Did you have “the fall of Twitter” on your 2022 bingo card? Neither did we.
Chances are, you’ve seen the headlines:
The saga began not long ago when a chaotic $44 billion acquisition put Tesla CEO Elon Musk at the helm of Twitter on October 28 despite lengthy deliberations and pending litigation. Soon after the takeover, Musk ousted key executives, laid off thousands, encouraged the spread of misinformation and hate under the guise of free speech, and implemented a consequential change to the platform’s paid subscription, Twitter Blue: For just $7.99 per month, anyone could pay to become a verified user on Twitter – complete with a blue checkmark.
The internet went wild.
With blue checkmarks at their fingertips, Twitter users and internet trolls around the world gladly opened their wallets with frenzied–and troubling–results. Apologies were issued, stock prices took a nosedive and advertisers paused their investments and stepped back from the platform to survey the damage.
Thanks to its ability to rapidly share information, handle crisis communications and serve as a platform for vetted individuals, brands and media outlets, Twitter has become the world’s “town square.” The verification of users – with Twitter’s signature “blue check” – play a big role in this.
At the time of writing, Elon Musk announced that verified government organizations will get a gray checkmark. A step in the right direction, perhaps. Twitter continues to evolve, with future developments including person-to-person payments, encrypted DMs, long-form tweets, and aspirations to turn the platform into an ‘everything app’.
With all that’s at stake, this is a conversation that’s too important to gloss over. The significance of Twitter as a dissemination tool – and a cultural touchpoint – has been studied. Until now, a blue checkmark was all that stood in the way between “heads up” and a hoax. It was the difference between a brand-building content piece and a public smear. Although there are telltale signs that indicate a bogus account on Twitter and beyond, it can be difficult to distinguish false information online – even for digital natives.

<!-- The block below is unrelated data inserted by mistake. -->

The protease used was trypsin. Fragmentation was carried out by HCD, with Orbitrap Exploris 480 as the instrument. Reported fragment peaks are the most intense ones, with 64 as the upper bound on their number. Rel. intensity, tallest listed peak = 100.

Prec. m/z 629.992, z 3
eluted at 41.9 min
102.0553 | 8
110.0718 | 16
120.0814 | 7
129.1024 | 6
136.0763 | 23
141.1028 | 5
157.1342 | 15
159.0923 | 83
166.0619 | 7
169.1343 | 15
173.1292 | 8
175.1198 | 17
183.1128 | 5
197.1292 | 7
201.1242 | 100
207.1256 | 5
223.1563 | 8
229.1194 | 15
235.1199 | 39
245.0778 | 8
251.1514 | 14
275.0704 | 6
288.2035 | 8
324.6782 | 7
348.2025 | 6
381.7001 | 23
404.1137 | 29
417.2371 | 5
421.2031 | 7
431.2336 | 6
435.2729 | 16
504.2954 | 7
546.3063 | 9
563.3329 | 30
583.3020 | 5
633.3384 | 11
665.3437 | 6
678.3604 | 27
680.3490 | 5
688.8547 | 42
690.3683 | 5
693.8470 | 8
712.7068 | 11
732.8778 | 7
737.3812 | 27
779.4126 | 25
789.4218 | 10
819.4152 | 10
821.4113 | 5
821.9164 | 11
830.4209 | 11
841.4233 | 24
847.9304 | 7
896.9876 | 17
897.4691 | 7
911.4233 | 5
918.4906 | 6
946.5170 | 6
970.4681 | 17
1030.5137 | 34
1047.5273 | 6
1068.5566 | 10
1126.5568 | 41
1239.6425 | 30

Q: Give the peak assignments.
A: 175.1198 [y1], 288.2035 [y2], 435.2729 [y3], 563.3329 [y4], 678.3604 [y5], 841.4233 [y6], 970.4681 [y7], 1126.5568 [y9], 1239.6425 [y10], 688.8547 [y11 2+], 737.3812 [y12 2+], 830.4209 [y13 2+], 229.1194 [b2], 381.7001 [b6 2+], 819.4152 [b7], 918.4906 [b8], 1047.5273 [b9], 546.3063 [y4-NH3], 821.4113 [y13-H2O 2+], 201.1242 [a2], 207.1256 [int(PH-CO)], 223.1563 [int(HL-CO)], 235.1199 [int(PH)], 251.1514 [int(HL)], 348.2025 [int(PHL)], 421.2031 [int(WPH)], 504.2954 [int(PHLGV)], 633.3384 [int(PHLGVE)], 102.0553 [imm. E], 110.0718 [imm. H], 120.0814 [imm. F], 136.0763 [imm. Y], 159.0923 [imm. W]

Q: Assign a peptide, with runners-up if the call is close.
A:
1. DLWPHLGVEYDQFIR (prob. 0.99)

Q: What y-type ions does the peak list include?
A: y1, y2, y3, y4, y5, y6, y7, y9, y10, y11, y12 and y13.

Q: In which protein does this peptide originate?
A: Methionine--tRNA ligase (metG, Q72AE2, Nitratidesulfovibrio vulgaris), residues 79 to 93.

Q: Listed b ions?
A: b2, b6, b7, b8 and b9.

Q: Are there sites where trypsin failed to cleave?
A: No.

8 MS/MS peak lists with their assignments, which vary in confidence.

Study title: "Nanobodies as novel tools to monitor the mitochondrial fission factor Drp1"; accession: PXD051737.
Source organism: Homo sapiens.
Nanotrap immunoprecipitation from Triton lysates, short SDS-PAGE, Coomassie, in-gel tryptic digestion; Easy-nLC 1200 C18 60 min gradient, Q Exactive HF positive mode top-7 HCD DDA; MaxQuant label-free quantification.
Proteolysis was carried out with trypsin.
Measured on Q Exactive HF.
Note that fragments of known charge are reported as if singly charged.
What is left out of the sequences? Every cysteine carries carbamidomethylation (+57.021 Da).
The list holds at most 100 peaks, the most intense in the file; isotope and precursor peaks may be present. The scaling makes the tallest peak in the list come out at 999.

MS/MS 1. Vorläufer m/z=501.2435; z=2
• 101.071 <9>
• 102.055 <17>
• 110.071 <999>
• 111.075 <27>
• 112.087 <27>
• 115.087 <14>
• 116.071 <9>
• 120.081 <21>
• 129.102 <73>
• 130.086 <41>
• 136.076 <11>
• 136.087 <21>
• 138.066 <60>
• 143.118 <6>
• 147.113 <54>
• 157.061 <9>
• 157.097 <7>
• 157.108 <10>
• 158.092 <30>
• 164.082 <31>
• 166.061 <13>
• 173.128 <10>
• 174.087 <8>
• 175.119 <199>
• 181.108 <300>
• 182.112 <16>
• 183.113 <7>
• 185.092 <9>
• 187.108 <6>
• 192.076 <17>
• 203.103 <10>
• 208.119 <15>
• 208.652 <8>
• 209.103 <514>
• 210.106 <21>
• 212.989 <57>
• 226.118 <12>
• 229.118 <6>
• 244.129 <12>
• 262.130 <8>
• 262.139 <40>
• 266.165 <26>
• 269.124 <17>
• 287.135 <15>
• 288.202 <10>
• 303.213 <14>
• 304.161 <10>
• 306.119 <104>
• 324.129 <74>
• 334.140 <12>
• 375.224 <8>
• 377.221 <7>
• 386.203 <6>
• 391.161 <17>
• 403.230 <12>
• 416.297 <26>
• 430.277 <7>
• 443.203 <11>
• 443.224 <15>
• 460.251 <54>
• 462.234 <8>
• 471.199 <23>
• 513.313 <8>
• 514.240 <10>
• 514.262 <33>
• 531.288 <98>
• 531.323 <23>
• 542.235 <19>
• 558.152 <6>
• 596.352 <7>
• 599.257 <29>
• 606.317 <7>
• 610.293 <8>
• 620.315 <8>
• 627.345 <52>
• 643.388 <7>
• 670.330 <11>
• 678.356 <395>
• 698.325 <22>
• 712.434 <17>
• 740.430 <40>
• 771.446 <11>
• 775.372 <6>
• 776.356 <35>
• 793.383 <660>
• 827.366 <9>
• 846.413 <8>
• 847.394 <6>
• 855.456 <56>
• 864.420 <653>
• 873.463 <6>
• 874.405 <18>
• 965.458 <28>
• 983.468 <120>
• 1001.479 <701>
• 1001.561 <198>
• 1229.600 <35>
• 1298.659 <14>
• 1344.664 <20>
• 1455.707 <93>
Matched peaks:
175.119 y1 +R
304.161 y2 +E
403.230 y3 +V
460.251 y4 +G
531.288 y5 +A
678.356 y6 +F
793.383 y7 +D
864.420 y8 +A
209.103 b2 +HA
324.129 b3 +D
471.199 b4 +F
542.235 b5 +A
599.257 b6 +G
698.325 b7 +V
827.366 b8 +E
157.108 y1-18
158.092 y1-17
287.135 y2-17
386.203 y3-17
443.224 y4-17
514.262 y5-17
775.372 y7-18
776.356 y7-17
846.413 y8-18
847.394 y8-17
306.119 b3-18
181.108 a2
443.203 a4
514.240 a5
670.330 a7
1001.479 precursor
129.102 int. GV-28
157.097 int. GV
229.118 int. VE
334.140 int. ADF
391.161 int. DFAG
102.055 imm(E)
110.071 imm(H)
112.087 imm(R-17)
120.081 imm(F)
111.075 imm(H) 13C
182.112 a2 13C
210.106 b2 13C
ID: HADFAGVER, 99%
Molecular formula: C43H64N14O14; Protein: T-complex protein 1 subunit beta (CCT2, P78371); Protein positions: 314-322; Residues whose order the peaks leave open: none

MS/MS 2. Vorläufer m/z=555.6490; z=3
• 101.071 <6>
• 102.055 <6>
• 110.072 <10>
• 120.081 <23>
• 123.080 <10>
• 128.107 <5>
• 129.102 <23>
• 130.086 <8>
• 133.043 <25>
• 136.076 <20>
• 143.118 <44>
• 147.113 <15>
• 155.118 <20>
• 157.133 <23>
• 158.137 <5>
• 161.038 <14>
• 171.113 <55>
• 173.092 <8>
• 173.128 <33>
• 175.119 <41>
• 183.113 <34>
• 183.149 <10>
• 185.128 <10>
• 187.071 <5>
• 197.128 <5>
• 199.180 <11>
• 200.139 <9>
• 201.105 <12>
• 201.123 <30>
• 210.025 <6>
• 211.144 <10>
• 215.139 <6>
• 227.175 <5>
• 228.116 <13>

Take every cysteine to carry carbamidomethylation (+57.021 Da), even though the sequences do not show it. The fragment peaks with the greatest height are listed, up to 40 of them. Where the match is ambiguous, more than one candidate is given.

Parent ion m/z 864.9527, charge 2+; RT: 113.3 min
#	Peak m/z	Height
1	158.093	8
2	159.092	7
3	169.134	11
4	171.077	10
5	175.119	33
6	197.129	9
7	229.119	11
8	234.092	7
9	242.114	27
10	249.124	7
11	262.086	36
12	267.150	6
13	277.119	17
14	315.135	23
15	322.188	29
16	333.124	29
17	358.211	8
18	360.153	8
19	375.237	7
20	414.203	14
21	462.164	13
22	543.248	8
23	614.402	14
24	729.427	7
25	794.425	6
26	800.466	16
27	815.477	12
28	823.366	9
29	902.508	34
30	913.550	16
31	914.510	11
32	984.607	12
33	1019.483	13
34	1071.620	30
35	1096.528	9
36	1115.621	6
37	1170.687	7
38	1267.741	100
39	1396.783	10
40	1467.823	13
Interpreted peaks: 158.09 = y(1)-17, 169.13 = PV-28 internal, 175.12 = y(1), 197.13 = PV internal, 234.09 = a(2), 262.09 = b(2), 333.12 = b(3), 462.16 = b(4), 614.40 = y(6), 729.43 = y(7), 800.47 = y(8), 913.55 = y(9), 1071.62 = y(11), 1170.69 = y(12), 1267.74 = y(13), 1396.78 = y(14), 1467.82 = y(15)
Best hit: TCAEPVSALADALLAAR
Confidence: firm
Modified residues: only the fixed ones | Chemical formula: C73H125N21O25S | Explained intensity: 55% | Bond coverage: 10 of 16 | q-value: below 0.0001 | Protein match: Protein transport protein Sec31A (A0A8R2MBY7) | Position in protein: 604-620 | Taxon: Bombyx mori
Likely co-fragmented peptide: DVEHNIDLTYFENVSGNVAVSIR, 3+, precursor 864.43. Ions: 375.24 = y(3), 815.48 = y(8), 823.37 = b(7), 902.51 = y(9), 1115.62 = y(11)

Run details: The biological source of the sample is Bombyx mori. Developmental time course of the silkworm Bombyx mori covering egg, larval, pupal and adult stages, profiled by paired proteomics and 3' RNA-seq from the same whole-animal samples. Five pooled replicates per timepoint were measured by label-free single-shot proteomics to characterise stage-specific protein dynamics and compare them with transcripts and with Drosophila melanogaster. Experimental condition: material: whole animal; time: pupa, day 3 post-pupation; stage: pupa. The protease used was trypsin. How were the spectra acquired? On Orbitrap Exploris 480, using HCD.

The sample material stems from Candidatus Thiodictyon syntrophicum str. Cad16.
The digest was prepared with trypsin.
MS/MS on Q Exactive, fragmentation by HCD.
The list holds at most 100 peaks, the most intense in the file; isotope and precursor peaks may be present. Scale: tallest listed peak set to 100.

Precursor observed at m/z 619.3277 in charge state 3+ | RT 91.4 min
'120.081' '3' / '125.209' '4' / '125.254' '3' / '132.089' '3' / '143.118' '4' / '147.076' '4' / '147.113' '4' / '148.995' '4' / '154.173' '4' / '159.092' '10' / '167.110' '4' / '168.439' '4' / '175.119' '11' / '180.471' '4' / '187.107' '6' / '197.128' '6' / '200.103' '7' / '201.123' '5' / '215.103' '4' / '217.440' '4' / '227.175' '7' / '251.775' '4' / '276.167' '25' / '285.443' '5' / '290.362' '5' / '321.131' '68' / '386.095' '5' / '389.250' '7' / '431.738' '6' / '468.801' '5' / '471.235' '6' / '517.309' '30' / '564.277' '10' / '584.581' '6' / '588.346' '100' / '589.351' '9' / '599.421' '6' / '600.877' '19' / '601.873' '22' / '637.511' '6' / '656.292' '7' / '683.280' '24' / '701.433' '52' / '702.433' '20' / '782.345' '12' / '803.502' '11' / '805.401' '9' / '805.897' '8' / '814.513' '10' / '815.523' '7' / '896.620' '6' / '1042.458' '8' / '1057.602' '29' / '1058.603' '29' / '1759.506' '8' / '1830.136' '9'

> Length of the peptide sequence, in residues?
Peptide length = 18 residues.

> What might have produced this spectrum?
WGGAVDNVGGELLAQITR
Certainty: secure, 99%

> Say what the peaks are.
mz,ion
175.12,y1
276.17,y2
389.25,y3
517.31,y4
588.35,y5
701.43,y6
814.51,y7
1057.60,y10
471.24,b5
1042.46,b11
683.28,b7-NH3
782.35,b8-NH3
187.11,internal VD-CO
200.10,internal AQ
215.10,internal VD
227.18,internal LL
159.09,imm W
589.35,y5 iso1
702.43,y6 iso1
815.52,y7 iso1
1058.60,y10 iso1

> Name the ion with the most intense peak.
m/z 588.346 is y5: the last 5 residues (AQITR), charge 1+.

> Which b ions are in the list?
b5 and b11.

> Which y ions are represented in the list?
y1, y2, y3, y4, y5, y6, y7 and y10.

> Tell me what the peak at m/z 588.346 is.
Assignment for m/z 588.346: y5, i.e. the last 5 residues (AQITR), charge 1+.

To get a local perspective on the issue, we spoke with Libby Catalinich, Pierce County’s director of communications. She says Pierce County is waiting to see how things unfold before making any drastic decisions.
“It’s much too dynamic of an environment in which to make a decision,” said Libby. “We will decide [what steps to take] once the future of the channel is clearer.”
After weeks of whiplash and rapid policy change for the platform, users around the world have been holding their breath. Like Pierce County, local governments and organizations around the world are proceeding with an abundance of caution.
From there, we zoomed out to tap the expertise of Congresswoman Marilyn Strickland. Serving Washington’s 10th District in The House of Representatives, Strickland’s point of view on paid verification is simple.
“Twitter is a communications tool for everyone from individuals to news outlets to elected officials…Trust in their verification process is a key element,” she said.
The Congresswoman emphasized the importance of holding companies accountable for First Amendment gray area.
“While free speech from government intrusion is a fundamental right and protected in the First Amendment to our Constitution, we also need to be vigilant about the responsibility private companies have to prevent abuse by bad actors. This includes the spread of misinformation and impersonation of public figures,” she said.
While the situation is fluid, Strickland referenced a development at Twitter that would stand to benefit those who serve the public.
“The company is considering applying additional labels and badges to differentiate Twitter Blue accounts from traditional verified accounts like those for governments and political organizations,” she said.
In a tweet from November 9, the Washington Emergency Management Division (@waEMD) described the stakes of paid verification on the platform.
“There is a reality now that someone could buy a blue checkmark and then they could suddenly say they are a government agency telling you evacuate, for instance. So, even a blue checkmark might not mean what it used to mean. You might want to take other steps to confirm the author.”
The same thread by @waEMD discussed some tried-and-true ways to verify who’s behind the tweets, such as verifying an organization’s website for links to social media, taking a second look at when the account was opened and doing a quick fact-check on Google.
At the time of this writing, Twitter continues to evolve, with future developments including person-to-person payments, encrypted DMs, long-form tweets, and aspirations to turn the platform into an “everything app.”
With all of the above, we’re turning to you: What precautions are you taking to ensure your reputation – and the trust of your community – is safe during these tumultuous times on Twitter?